Devourer of books with a preference for fiction. Quite good at competitive reading. Happily hoards books of all kinds. Gets stabby going too long without reading.
Harriet Manners is a geek. If she wasn't already painfully aware of the fact, and her less than stellar social status among her fellow teens, someone helpfully wrote the word in big red letters on her satchel. She does have a very good friend, and the ardent admiration of Toby, the only kid in school geekier and more socially inept than she is. When Harriet is spotted by a modelling agency, she is confused and conflicted. Becoming a model has been the dream of her best friend Nat for practically forever, so it feels wrong for Harriet to suddenly steal said dream. On the other hand, becoming a fashion model might give her a chance to reinvent herself and show to the kids in school that she's more than some unpopular dork.
Of course, being a supermodel isn't all that easy, especially not for someone completely unfamiliar with make-up or walking in heels. It quickly turns out that fashion models are even more vicious and back-stabbing than the teenagers in school (quelle surprise!) and virtual nobody Harriet coming in to become the face of one of the most coveted modelling jobs in the world isn't going to make her more popular among the competitive women. She also keeps running into Nick, the most beautiful boy she's ever seen, and already an established model. Considering he's the male face of the same campaign she's been hired on, it's rather awkward when she can barely speak in full sentences around him.
Then there's keeping track of the lying. Harriet's step-mother, high-powered attorney Annabel, doesn't want her to become a model. Nat has always wanted to become a model, how will she feel if Harriet steals that dream away from her? Harriet's father decides that it may be best to lie to them until Harriet is back from her first modelling gig (in Moscow!), but of course it's difficult to cover up something that is written about in all the newspapers. They come home to discover that Annabel has packed her things and left them, and Nat no longer wants to speak to Harriet. Left only with the advice of her loyal stalker, Harriet and her dad attempts to get their lives back on track.
I saw this book highly recommended over on Forever Young Adult, and when it became available in an e-book sale AND fit into my Monthly Key Word Challenge for January, it seemed like fate. Going back to work after being off sick either partially or completely for most of October and November was HARD, you guys. I had so much to catch up on, and to make matters worse, the deadline to log all the end of term grades was set a week earlier than I was expecting. That meant that I needed light and undemanding entertainment for the few moments when I wasn't working on last minute assessment or grading, and this book fit the bill admirably.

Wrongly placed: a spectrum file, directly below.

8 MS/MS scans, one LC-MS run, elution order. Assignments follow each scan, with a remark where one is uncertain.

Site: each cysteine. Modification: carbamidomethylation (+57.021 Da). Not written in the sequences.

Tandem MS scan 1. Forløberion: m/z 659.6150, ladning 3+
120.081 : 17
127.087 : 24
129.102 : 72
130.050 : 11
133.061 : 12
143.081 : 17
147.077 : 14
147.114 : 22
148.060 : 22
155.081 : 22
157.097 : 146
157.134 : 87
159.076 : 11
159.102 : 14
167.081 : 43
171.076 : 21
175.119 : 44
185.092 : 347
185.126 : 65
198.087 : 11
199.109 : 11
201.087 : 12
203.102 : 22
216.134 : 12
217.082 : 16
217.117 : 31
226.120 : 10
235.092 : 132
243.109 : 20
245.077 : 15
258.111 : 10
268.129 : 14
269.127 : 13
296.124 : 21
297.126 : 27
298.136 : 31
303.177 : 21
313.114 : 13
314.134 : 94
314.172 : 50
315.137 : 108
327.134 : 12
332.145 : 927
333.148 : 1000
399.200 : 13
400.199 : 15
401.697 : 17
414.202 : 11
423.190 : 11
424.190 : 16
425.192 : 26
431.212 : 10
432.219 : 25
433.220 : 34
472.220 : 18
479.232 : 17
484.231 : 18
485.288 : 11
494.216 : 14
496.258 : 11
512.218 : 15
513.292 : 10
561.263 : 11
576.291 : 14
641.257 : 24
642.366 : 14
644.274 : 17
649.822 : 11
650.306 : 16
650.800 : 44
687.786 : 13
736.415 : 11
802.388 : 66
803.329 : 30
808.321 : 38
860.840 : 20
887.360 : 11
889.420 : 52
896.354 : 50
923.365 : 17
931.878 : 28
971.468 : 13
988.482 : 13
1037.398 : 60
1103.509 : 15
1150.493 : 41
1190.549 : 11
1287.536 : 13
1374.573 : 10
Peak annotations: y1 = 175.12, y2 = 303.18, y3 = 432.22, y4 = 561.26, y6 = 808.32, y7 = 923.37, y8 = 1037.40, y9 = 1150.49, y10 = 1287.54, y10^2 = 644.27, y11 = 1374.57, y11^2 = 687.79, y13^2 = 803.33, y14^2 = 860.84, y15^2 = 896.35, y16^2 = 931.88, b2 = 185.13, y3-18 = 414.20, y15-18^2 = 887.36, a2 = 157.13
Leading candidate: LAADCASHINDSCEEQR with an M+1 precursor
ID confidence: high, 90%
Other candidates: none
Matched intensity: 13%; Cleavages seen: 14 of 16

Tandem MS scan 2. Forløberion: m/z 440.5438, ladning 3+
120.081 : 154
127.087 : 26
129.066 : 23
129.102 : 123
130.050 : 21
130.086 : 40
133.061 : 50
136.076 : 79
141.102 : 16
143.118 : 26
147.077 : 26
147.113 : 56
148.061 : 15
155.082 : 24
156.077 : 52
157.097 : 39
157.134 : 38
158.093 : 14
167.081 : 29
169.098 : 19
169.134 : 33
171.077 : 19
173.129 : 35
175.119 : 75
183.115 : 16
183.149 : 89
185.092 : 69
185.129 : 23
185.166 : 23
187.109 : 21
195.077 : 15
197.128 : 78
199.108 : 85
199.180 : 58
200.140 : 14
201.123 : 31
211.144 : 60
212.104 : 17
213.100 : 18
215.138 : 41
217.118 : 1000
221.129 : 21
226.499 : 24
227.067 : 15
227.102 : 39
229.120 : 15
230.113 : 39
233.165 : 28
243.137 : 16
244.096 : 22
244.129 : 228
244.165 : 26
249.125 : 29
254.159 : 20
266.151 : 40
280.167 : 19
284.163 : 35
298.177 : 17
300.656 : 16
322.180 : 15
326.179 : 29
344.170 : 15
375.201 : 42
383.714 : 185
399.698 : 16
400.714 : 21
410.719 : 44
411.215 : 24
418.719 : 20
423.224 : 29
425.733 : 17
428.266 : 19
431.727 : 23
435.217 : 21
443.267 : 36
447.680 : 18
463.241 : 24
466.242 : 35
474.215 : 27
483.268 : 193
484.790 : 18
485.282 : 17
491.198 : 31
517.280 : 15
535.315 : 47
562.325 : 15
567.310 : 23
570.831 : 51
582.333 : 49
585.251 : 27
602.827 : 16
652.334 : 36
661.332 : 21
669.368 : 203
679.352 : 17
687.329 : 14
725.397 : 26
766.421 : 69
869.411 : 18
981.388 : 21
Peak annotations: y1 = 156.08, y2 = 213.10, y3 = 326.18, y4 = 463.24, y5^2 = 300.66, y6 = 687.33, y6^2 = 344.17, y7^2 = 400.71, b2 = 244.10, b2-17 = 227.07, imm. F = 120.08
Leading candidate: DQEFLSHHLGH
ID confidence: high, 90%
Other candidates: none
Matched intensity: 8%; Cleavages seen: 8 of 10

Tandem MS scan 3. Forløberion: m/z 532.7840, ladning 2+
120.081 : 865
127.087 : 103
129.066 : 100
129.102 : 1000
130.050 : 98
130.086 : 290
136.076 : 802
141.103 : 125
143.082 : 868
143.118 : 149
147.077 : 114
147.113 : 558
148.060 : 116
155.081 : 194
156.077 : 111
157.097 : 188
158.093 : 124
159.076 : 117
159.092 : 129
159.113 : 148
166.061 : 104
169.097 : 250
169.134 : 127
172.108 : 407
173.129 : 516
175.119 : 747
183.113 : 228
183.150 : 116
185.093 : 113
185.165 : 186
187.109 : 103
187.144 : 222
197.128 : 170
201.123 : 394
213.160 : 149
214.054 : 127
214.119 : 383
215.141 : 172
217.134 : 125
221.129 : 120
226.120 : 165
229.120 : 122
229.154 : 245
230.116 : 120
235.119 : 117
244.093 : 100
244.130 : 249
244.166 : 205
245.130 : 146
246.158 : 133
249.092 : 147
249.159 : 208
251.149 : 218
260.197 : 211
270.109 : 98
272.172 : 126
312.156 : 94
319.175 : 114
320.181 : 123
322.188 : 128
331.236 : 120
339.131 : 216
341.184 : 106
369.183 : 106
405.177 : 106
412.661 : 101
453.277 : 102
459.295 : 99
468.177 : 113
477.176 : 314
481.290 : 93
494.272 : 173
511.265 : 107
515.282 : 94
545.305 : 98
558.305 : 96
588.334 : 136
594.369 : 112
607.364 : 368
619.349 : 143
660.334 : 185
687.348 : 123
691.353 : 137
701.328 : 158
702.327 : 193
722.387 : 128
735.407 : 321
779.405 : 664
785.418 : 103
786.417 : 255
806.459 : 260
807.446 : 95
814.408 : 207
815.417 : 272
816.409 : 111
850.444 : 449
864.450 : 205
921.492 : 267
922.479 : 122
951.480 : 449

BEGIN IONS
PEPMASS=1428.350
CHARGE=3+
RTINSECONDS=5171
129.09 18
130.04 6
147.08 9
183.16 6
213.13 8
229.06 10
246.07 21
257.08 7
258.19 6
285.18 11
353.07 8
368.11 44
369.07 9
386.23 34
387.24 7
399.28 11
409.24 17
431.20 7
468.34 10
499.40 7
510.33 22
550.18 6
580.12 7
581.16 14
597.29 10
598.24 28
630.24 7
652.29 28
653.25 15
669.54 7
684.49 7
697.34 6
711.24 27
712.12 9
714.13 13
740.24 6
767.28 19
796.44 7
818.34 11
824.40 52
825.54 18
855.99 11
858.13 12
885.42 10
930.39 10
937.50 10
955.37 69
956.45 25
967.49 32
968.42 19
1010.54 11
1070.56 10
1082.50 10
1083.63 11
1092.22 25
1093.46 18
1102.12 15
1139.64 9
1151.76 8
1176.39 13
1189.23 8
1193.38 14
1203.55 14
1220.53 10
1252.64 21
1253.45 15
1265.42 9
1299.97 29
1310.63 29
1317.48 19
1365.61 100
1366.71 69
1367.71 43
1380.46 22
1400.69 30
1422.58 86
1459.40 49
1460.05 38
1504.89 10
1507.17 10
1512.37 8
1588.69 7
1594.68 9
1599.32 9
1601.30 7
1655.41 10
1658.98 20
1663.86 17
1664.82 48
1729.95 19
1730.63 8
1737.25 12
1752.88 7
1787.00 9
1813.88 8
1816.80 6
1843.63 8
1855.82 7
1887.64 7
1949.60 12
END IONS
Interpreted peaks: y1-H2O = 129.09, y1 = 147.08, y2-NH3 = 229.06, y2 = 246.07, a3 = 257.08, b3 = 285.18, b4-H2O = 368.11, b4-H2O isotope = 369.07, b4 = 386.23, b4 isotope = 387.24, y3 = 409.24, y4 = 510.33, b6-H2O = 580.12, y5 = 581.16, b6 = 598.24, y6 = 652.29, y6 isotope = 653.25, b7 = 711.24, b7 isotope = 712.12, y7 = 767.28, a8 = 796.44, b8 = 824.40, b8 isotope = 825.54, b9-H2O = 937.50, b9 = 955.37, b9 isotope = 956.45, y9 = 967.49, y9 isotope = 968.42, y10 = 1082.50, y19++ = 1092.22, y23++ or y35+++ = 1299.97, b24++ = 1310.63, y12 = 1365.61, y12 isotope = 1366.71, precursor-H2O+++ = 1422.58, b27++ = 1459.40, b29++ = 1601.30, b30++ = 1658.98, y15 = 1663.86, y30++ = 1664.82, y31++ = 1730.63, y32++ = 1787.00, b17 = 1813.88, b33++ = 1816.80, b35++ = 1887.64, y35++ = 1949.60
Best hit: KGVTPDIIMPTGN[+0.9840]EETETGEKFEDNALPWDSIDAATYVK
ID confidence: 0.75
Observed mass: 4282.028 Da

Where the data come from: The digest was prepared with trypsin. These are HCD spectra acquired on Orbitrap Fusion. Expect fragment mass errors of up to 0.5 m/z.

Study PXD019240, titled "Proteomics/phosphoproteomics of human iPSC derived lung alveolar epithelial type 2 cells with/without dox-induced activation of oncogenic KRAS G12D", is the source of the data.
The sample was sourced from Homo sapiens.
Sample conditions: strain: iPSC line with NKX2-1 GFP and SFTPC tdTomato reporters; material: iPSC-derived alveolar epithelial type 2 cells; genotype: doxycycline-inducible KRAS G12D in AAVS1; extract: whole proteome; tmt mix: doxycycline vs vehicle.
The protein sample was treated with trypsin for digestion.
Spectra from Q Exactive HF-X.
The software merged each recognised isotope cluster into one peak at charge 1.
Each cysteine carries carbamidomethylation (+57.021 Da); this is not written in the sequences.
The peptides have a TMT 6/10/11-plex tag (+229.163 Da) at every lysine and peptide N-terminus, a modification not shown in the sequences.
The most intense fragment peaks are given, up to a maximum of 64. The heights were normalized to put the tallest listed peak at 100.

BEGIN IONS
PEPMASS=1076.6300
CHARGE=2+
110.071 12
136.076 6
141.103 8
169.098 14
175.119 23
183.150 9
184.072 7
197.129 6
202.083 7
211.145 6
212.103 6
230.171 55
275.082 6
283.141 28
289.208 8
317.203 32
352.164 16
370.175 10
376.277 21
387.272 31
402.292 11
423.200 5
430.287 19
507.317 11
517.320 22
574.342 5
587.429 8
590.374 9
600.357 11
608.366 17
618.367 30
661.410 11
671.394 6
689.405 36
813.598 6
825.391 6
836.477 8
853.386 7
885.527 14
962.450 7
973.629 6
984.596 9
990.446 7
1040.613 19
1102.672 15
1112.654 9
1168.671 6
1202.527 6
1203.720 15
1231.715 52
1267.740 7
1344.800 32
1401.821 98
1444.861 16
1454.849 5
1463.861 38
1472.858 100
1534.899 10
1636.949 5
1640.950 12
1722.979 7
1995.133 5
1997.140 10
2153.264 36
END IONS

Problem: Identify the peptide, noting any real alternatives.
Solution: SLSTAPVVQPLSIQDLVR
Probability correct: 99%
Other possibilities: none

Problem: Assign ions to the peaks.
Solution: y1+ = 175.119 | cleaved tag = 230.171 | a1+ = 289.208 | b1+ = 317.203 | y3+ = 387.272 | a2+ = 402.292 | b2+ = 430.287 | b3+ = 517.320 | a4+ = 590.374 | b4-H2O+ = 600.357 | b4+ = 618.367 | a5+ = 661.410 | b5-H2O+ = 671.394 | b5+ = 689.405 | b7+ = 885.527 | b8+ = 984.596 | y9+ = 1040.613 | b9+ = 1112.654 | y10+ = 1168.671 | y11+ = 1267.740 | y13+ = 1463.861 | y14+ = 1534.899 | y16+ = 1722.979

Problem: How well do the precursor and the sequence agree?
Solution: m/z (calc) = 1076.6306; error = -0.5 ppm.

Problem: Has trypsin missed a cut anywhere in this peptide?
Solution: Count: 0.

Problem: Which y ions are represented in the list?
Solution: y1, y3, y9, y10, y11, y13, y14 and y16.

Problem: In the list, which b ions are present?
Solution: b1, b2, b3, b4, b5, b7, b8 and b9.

It's absolutely a young adult book, and probably meant for younger teens rather than older, more sophisticated readers. I liked that the author is British, and hence there were a lot of British English terms I don't normally come across in my reading of YA, which tends to be American in origin. Harriet is a nice girl, and I totally related to her social ineptitude, while I was never quite as much of a pariah as her in secondary or high school. I had my own little crow of nerds to hang out with. I do know that going along to look at all things fashionable when you just want to stay home and read would be pretty nightmarish, as would the life of high fashion.
Apparently, Holly Smale herself was discovered by a modelling agency at the age of fifteen, so while things may be exaggerated for comic effect, I have no doubt that some of the things in the book are true to life. My only experience with fashion is the coverage of fashion shows on Go Fug Yourself, or the episodes I watched every now and then of America's/Sweden's/Norway's Next Top Model. It wouldn't surprise me at all that a teenage girl could go from unknown one day to the face of one of the biggest fashion campaigns in the world over the course of about a week.
My biggest niggle with this book was the way in which Toby, Harriet's self-proclaimed stalker, is handled. He's not just some random school friend who admires her from afar and is excited if they happen to share classes or end up on the same school bus together. Nope, there is a Toby-shaped hole worn in the hedge outside Harriet's house and he knows pretty much every aspect of her life and daily routine to a point where it made me very uncomfortable, even though he's clearly portrayed as someone completely harmless and only occasionally annoying. That Harriet's friends, teachers and parents appear aware of his obsession but have done nothing about it, baffled me.
There's a whole series of these books, with the continuing adventures of Harriet in the fashion world. I really liked her friendship with Nat and the portrayal of the parents, not to mention Wilbur, the over the top modelling agent who discovers her. I will therefore probably check out more books in the series, to see how things progress. Forever Young Adult were right to recommend the book.